For years, there’s been a debate on duplicate content – what qualifies as duplicate, and what it means for your search engine ranking. The conventional wisdom has been that when your website has duplicate content, its ranking is penalized as a result.
But as of January 2021, we finally have clarification from Google, through John Mueller. It’s something he discusses the topic in Google Search Central SEO office hours, in the episode on January 29, 2021.
It’s official: having the same content across multiple pages isn’t something that will cause you to rank lower. Google knows it’s normal for sites to have a certain amount of duplicate content – and the algorithms are designed to handle it.
If entire pieces of content are duplicated, then Google will rank one and not show any of the others. Multiple copies of the same page will not send negative ranking signals.
That said, duplicate pages can eat up the crawl budget and bloat your site, but that’s a separate topic that Mueller doesn’t address in his answer.
Sections of Content
If there are sections of content, like the content found in the header or footer of a website, it won’t cause negative ranking signals.
“With that kind of duplicate content, it’s not so much that there’s a negative score associated with it. It’s more that, if we find exactly the same information on multiple pages on the web and someone searches specifically for that piece of information, then we’ll try to find the best matching page.
So if you have the same content on multiple pages then we won’t show all of these pages. We’ll try to pick one of them and show that. So it’s not that there’s any negative signal associated with that. In a lot of cases, that’s kind of normal that you have some amount of shared content across some of the pages.”
Duplicate Content is More Common Than You Think
Think about online shopping. How many retailers are out there selling the same products? The product pages are likely to share a great deal of the same content. Google won’t send negative signals because it crawled a product description that also appears on another retailer’s website.
Technically speaking, your website footer is duplicate content. But, it’s not an issue because Google is built to deal with that.
Normal Duplicate Content vs. Malicious Duplicate Content
Non-Malicious Duplicate Content
- Items in an online store shown or linked to by multiple distinct URLs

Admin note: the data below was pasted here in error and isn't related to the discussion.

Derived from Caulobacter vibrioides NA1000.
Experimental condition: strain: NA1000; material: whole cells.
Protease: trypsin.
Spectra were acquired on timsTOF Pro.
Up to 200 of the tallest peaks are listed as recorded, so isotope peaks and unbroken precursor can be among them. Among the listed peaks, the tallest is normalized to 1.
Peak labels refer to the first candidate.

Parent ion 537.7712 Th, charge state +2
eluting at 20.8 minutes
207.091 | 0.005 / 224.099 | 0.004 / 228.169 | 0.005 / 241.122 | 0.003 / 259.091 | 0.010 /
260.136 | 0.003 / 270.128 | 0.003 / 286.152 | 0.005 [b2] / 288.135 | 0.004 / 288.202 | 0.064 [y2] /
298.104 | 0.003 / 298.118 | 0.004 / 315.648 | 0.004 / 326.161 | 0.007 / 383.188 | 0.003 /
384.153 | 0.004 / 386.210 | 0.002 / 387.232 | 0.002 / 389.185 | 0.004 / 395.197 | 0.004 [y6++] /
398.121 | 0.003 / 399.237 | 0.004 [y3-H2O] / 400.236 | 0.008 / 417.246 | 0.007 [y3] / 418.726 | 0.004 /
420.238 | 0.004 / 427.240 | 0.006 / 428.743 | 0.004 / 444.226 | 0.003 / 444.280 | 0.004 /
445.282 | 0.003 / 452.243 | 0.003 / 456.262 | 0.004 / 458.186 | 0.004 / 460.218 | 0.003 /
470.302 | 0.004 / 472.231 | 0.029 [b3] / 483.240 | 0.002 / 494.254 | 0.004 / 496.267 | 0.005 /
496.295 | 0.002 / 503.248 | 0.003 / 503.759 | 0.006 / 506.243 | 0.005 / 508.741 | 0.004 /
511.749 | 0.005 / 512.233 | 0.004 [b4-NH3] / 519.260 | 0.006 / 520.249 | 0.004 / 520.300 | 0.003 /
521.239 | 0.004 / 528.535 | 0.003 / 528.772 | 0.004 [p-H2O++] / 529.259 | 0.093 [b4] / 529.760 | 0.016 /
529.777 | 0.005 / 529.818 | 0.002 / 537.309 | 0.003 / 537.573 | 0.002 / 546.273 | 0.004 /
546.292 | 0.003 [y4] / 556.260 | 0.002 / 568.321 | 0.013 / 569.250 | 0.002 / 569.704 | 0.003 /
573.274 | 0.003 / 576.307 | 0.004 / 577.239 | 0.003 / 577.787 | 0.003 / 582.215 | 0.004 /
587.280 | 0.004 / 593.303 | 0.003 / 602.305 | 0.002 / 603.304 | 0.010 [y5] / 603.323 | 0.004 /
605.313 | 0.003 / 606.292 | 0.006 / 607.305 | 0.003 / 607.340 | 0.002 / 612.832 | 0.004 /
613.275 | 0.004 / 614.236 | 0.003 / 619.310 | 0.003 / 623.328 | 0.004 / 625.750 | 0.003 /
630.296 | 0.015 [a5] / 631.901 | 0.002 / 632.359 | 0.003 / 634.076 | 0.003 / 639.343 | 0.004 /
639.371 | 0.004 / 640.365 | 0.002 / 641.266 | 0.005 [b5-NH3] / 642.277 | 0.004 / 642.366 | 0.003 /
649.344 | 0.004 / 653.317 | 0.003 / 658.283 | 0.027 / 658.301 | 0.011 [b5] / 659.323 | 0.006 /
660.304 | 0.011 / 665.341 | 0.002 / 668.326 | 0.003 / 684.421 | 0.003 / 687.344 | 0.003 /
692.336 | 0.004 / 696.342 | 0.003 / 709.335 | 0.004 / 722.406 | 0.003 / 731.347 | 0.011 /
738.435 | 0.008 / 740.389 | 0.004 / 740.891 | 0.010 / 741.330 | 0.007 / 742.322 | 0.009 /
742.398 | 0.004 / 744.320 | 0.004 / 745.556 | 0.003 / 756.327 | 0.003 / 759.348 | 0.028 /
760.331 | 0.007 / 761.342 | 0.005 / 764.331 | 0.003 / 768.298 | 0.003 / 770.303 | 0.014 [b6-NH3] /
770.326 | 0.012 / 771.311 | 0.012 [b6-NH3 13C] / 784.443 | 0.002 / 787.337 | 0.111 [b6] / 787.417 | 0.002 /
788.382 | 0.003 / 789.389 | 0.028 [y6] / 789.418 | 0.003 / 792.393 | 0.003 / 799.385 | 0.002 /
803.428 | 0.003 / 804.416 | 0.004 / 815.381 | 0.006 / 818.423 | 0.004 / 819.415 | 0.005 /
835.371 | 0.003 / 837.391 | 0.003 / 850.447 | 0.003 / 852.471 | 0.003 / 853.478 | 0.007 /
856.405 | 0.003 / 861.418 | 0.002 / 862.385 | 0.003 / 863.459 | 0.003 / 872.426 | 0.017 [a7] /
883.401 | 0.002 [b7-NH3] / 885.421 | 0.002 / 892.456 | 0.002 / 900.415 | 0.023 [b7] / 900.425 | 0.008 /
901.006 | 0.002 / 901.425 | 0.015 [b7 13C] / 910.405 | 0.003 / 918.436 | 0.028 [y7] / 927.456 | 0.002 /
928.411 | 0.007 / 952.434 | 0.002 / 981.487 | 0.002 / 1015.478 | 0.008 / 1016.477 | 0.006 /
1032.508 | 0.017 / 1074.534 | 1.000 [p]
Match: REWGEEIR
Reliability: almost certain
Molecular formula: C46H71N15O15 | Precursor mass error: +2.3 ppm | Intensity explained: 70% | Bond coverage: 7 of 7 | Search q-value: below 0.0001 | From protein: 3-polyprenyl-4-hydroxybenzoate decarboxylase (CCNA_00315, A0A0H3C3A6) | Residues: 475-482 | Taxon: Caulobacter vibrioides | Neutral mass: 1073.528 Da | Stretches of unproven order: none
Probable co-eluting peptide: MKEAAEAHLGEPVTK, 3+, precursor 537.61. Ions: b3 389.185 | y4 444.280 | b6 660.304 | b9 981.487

- Printer-only versions of webpages
- Discussion forums that create regular pages and stripped-down versions for mobile.
If your site has multiple pages with a lot of identical content, you can use canonicalization to indicate the URL you’d prefer Google to use.
Duplicate content that could negatively affect your ranking generally happens when you’re using deceptive practices to manipulate rankings or traffic. If for instance, you duplicate content deliberately across multiple domains, you’re in trouble. It’s not only against Google’s terms and conditions, it creates a poor user experience because a visitor essentially sees the same content repeated throughout the search results.
To address duplicate content issues on your website, make sure to use 301 redirects any time you restructure your website. This redirects users, along with Googlebot and other spiders from the old page that’s shown in the search results to the equivalent content at the new address.
You should also be consistent with your internal linking practices. If you’re linking to http://www.example.com/page/ then don’t link to http://www.example.com/page and http://www.example.com/page/index.htm.
If you want to ensure Google servers the most appropriate version of a document, use top-level domains whenever possible. The bot is more likely to understand that http://www.example.de contains German-focused content than the same content presented at either http://example.com/de or http://de.example.com.
Pay attention when you syndicate content. If you share your content on other sites, Google will always show the version it thinks is most appropriate for the user, which may or may not be the one you want. Ensure each site where your content is syndicated should include a link back to your original article. Though you can ask the site where you’ve syndicated your content to use the noindex tag so Google won’t index their version, you cannot count on them honoring your request.
Instead of using placeholders, don’t publish anything you don’t have real content for yet. If you need to use placeholders, use the noindex tag on the page until you’re ready for them to be searchable.
Google makes it clear that duplicate content on your site isn’t grounds for negative action against the site unless the intent seems to be deceptive or manipulative.
If your site has duplicate content issues and you don’t take any of the above steps to address the issue, Google will choose a version of the content to show in the search results.
But, if in the course of the review to decide the version of the content to display, Google discovers deception or manipulation, it is entirely possible to have it removed from the search results. If this happens to you, it’s crucial to review all the webmaster guidelines for more information. Make changes and when you believe your site is no longer violating guidelines, submit for reconsideration.
Though rare, it’s possible the algorithm will choose a URL from an external site hosting your content without your permission. If this is the case, contact the site’s host to request content removal. You can also request that Google removing the page from the search results with a request under the Digital Millennium Copyright Act.
Worried about duplicate content issues with your site? Contact us today for a free consultation. Our team can audit your site and generate a list of recommendations for you.